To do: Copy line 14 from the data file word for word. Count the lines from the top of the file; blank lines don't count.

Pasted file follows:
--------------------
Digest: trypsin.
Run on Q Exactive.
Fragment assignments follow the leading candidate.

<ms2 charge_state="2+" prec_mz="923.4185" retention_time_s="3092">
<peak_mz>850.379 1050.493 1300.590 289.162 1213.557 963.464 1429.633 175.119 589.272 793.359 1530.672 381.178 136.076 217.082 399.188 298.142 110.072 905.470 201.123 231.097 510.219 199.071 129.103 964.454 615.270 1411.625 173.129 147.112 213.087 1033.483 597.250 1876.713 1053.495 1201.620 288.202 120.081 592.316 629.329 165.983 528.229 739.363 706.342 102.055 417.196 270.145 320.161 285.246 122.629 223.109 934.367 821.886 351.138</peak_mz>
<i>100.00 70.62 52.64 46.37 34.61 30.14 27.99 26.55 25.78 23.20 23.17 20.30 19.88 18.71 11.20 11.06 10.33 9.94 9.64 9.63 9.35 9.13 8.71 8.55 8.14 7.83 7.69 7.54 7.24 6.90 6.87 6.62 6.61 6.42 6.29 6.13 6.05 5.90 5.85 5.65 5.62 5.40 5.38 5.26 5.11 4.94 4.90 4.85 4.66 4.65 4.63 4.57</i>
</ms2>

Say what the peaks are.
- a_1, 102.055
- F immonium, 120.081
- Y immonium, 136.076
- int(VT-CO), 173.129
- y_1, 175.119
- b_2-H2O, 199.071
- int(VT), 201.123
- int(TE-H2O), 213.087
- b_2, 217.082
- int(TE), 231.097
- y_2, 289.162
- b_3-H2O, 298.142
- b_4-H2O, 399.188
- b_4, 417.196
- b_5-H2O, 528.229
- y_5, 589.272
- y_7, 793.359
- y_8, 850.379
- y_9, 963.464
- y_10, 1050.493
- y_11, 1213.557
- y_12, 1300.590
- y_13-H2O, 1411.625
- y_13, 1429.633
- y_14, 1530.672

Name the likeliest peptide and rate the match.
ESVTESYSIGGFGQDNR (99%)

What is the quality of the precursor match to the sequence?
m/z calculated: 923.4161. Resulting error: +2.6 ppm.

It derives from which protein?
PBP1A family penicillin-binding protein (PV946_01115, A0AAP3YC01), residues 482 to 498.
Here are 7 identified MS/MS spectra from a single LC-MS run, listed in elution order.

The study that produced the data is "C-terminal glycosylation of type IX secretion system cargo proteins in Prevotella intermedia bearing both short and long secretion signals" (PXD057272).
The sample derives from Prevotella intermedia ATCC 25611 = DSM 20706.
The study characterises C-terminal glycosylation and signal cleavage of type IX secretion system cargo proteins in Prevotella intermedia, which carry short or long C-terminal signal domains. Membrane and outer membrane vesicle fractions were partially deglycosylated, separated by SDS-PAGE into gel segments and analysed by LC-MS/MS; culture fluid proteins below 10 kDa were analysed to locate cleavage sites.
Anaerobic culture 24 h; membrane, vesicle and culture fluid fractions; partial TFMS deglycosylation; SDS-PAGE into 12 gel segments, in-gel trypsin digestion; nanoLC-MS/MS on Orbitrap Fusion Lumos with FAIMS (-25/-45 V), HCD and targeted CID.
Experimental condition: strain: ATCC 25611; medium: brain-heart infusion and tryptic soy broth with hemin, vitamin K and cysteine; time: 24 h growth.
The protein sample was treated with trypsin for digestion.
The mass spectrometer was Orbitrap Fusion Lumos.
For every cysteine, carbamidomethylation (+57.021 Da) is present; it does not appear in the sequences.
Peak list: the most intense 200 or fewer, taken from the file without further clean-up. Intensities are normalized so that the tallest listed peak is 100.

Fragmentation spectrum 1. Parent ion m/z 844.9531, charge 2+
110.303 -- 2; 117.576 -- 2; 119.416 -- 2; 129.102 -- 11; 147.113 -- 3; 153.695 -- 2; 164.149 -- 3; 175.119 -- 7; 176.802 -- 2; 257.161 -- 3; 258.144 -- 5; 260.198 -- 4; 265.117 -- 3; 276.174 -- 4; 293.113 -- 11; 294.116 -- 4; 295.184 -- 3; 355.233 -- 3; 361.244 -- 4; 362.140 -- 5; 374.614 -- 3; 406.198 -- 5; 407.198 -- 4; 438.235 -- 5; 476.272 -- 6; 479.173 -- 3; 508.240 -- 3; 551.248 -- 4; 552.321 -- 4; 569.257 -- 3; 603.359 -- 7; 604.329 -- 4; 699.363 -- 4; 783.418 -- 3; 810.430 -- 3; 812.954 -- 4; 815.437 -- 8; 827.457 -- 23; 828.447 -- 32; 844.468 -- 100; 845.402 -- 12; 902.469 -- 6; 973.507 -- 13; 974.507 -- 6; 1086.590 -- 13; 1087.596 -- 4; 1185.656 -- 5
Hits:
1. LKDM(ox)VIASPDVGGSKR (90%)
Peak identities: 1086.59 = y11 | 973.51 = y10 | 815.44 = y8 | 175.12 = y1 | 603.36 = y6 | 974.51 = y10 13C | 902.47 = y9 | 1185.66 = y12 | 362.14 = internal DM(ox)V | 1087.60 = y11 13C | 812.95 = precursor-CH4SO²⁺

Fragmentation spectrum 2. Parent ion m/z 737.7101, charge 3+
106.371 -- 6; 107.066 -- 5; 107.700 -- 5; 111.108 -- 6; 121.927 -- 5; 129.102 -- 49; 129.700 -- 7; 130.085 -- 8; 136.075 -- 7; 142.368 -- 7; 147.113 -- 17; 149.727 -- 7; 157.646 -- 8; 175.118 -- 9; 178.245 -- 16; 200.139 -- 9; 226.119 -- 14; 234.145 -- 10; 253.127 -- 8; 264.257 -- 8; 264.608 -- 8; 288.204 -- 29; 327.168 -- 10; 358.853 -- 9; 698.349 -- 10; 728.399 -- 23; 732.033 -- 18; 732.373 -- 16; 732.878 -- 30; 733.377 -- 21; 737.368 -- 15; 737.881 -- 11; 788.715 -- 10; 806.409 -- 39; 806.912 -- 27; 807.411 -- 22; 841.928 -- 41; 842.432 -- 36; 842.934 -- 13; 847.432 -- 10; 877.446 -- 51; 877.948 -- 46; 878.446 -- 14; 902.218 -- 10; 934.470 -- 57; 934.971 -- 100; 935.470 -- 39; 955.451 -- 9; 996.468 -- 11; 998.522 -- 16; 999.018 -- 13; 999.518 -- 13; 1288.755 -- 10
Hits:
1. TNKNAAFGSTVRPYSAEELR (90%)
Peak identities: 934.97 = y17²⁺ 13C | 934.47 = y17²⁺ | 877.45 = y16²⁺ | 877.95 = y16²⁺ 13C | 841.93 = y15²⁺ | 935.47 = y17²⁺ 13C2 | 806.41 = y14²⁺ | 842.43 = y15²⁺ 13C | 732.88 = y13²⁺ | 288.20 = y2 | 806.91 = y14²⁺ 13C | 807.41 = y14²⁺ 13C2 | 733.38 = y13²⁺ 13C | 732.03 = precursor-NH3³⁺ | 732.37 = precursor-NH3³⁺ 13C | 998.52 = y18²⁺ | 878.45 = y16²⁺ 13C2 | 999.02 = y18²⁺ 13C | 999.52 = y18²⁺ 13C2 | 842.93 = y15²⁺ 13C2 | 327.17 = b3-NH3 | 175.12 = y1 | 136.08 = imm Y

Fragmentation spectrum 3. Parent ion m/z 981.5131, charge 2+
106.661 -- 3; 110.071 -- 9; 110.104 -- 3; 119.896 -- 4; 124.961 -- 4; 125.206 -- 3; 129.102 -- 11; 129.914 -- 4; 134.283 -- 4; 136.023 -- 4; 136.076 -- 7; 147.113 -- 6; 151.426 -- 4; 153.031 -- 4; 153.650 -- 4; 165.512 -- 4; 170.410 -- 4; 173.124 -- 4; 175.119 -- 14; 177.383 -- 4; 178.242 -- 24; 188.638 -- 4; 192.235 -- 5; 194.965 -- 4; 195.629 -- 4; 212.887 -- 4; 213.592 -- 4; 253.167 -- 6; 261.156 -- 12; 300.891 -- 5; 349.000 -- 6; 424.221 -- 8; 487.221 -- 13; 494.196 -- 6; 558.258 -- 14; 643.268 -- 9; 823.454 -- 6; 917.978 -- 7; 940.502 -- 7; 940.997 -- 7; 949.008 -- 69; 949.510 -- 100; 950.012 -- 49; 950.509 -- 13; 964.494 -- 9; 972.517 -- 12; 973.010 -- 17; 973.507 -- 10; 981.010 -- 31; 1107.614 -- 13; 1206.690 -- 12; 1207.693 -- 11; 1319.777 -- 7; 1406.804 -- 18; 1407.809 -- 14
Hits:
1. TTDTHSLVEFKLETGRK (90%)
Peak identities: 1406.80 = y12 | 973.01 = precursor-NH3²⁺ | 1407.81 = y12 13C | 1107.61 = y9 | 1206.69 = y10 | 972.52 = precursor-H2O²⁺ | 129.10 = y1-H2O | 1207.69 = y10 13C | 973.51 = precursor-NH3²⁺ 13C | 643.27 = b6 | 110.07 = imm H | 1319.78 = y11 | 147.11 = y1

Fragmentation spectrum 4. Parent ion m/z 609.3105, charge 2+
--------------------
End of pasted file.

- b_2-H2O, 199.071